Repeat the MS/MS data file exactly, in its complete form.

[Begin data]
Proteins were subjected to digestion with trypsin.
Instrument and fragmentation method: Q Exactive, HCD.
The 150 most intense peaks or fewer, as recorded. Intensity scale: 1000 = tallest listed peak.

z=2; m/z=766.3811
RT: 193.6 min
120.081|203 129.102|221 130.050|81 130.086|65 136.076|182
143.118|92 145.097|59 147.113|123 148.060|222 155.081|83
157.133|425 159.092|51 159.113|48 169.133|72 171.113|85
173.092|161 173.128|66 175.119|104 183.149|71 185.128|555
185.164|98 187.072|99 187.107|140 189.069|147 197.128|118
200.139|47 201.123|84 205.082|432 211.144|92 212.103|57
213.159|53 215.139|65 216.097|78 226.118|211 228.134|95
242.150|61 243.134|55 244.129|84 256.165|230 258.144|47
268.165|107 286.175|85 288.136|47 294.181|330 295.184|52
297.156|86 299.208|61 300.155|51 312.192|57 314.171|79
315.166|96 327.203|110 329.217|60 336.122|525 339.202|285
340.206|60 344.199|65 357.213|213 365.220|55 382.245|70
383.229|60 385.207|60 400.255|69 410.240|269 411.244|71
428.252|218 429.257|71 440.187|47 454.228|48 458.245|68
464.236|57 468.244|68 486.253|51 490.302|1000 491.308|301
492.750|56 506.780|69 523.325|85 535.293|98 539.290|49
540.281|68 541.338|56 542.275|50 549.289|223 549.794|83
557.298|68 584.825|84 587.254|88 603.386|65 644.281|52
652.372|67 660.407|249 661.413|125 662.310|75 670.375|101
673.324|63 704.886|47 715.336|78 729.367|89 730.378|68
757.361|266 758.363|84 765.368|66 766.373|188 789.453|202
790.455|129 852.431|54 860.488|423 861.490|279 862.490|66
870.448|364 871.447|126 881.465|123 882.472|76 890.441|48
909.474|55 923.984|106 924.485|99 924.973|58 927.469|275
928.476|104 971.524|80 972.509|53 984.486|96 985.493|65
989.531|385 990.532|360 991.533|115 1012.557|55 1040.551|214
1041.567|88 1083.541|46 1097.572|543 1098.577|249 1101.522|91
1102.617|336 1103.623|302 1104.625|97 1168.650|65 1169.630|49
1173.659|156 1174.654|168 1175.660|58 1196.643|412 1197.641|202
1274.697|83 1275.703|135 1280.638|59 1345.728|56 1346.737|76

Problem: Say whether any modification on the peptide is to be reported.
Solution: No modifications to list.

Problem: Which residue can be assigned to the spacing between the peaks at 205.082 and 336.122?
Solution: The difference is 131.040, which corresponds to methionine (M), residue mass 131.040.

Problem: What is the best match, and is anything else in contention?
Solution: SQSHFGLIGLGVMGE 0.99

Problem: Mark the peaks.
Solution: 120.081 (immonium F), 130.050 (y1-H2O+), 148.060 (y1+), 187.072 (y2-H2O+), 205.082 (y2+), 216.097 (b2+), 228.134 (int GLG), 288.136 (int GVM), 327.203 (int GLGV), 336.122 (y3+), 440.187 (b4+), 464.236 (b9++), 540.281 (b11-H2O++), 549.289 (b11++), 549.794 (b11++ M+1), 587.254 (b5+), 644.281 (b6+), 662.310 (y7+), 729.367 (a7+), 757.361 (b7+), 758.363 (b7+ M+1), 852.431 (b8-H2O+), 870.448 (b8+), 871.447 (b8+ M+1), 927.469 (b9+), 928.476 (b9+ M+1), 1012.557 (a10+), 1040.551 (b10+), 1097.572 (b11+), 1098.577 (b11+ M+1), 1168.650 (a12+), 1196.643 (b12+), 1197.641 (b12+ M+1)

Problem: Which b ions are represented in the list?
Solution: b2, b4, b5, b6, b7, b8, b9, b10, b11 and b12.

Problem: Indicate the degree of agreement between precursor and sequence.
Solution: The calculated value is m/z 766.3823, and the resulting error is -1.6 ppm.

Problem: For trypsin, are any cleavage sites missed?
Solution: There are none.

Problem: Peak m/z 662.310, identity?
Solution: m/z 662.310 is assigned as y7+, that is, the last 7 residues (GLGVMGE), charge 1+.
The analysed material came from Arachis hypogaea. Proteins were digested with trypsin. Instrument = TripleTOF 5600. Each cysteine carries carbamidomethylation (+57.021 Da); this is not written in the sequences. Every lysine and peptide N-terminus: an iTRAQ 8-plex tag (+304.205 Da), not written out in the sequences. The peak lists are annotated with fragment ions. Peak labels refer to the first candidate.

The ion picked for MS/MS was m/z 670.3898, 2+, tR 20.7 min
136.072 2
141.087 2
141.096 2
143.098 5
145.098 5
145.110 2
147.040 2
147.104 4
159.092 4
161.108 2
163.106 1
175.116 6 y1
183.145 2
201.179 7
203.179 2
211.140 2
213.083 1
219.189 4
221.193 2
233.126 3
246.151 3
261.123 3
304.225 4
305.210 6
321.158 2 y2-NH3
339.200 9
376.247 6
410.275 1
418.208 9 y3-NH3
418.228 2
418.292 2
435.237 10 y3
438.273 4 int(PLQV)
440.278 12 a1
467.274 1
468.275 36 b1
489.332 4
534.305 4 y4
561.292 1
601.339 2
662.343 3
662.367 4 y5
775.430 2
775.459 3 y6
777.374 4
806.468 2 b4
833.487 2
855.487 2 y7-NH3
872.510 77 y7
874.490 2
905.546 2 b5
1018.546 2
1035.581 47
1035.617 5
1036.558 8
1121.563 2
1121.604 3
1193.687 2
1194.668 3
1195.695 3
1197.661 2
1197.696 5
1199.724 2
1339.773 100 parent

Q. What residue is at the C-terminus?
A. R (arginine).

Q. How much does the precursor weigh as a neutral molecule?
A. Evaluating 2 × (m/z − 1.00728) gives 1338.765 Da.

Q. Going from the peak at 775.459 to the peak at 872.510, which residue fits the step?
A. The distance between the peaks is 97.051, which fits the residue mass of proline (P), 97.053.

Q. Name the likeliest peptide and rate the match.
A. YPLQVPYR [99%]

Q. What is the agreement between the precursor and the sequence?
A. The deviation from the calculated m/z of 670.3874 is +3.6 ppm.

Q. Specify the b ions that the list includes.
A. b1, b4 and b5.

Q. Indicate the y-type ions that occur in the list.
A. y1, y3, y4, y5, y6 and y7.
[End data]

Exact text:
Proteins were subjected to digestion with trypsin.
Instrument and fragmentation method: Q Exactive, HCD.
The 150 most intense peaks or fewer, as recorded. Intensity scale: 1000 = tallest listed peak.

z=2; m/z=766.3811
RT: 193.6 min
120.081|203 129.102|221 130.050|81 130.086|65 136.076|182
143.118|92 145.097|59 147.113|123 148.060|222 155.081|83
157.133|425 159.092|51 159.113|48 169.133|72 171.113|85
173.092|161 173.128|66 175.119|104 183.149|71 185.128|555
185.164|98 187.072|99 187.107|140 189.069|147 197.128|118
200.139|47 201.123|84 205.082|432 211.144|92 212.103|57
213.159|53 215.139|65 216.097|78 226.118|211 228.134|95
242.150|61 243.134|55 244.129|84 256.165|230 258.144|47
268.165|107 286.175|85 288.136|47 294.181|330 295.184|52
297.156|86 299.208|61 300.155|51 312.192|57 314.171|79
315.166|96 327.203|110 329.217|60 336.122|525 339.202|285
340.206|60 344.199|65 357.213|213 365.220|55 382.245|70
383.229|60 385.207|60 400.255|69 410.240|269 411.244|71
428.252|218 429.257|71 440.187|47 454.228|48 458.245|68
464.236|57 468.244|68 486.253|51 490.302|1000 491.308|301
492.750|56 506.780|69 523.325|85 535.293|98 539.290|49
540.281|68 541.338|56 542.275|50 549.289|223 549.794|83
557.298|68 584.825|84 587.254|88 603.386|65 644.281|52
652.372|67 660.407|249 661.413|125 662.310|75 670.375|101
673.324|63 704.886|47 715.336|78 729.367|89 730.378|68
757.361|266 758.363|84 765.368|66 766.373|188 789.453|202
790.455|129 852.431|54 860.488|423 861.490|279 862.490|66
870.448|364 871.447|126 881.465|123 882.472|76 890.441|48
909.474|55 923.984|106 924.485|99 924.973|58 927.469|275
928.476|104 971.524|80 972.509|53 984.486|96 985.493|65
989.531|385 990.532|360 991.533|115 1012.557|55 1040.551|214
1041.567|88 1083.541|46 1097.572|543 1098.577|249 1101.522|91
1102.617|336 1103.623|302 1104.625|97 1168.650|65 1169.630|49
1173.659|156 1174.654|168 1175.660|58 1196.643|412 1197.641|202
1274.697|83 1275.703|135 1280.638|59 1345.728|56 1346.737|76

Problem: Say whether any modification on the peptide is to be reported.
Solution: No modifications to list.

Problem: Which residue can be assigned to the spacing between the peaks at 205.082 and 336.122?
Solution: The difference is 131.040, which corresponds to methionine (M), residue mass 131.040.

Problem: What is the best match, and is anything else in contention?
Solution: SQSHFGLIGLGVMGE 0.99

Problem: Mark the peaks.
Solution: 120.081 (immonium F), 130.050 (y1-H2O+), 148.060 (y1+), 187.072 (y2-H2O+), 205.082 (y2+), 216.097 (b2+), 228.134 (int GLG), 288.136 (int GVM), 327.203 (int GLGV), 336.122 (y3+), 440.187 (b4+), 464.236 (b9++), 540.281 (b11-H2O++), 549.289 (b11++), 549.794 (b11++ M+1), 587.254 (b5+), 644.281 (b6+), 662.310 (y7+), 729.367 (a7+), 757.361 (b7+), 758.363 (b7+ M+1), 852.431 (b8-H2O+), 870.448 (b8+), 871.447 (b8+ M+1), 927.469 (b9+), 928.476 (b9+ M+1), 1012.557 (a10+), 1040.551 (b10+), 1097.572 (b11+), 1098.577 (b11+ M+1), 1168.650 (a12+), 1196.643 (b12+), 1197.641 (b12+ M+1)

Problem: Which b ions are represented in the list?
Solution: b2, b4, b5, b6, b7, b8, b9, b10, b11 and b12.

Problem: Indicate the degree of agreement between precursor and sequence.
Solution: The calculated value is m/z 766.3823, and the resulting error is -1.6 ppm.

Problem: For trypsin, are any cleavage sites missed?
Solution: There are none.

Problem: Peak m/z 662.310, identity?
Solution: m/z 662.310 is assigned as y7+, that is, the last 7 residues (GLGVMGE), charge 1+.
The analysed material came from Arachis hypogaea. Proteins were digested with trypsin. Instrument = TripleTOF 5600. Each cysteine carries carbamidomethylation (+57.021 Da); this is not written in the sequences. Every lysine and peptide N-terminus: an iTRAQ 8-plex tag (+304.205 Da), not written out in the sequences. The peak lists are annotated with fragment ions. Peak labels refer to the first candidate.

The ion picked for MS/MS was m/z 670.3898, 2+, tR 20.7 min
136.072 2
141.087 2
141.096 2
143.098 5
145.098 5
145.110 2
147.040 2
147.104 4
159.092 4
161.108 2
163.106 1
175.116 6 y1
183.145 2
201.179 7
203.179 2
211.140 2
213.083 1
219.189 4
221.193 2
233.126 3
246.151 3
261.123 3
304.225 4
305.210 6
321.158 2 y2-NH3
339.200 9
376.247 6
410.275 1
418.208 9 y3-NH3
418.228 2
418.292 2
435.237 10 y3
438.273 4 int(PLQV)
440.278 12 a1
467.274 1
468.275 36 b1
489.332 4
534.305 4 y4
561.292 1
601.339 2
662.343 3
662.367 4 y5
775.430 2
775.459 3 y6
777.374 4
806.468 2 b4
833.487 2
855.487 2 y7-NH3
872.510 77 y7
874.490 2
905.546 2 b5
1018.546 2
1035.581 47
1035.617 5
1036.558 8
1121.563 2
1121.604 3
1193.687 2
1194.668 3
1195.695 3
1197.661 2
1197.696 5
1199.724 2
1339.773 100 parent

Q. What residue is at the C-terminus?
A. R (arginine).

Q. How much does the precursor weigh as a neutral molecule?
A. Evaluating 2 × (m/z − 1.00728) gives 1338.765 Da.

Q. Going from the peak at 775.459 to the peak at 872.510, which residue fits the step?
A. The distance between the peaks is 97.051, which fits the residue mass of proline (P), 97.053.

Q. Name the likeliest peptide and rate the match.
A. YPLQVPYR [99%]

Q. What is the agreement between the precursor and the sequence?
A. The deviation from the calculated m/z of 670.3874 is +3.6 ppm.

Q. Specify the b ions that the list includes.
A. b1, b4 and b5.

Q. Indicate the y-type ions that occur in the list.
A. y1, y3, y4, y5, y6 and y7.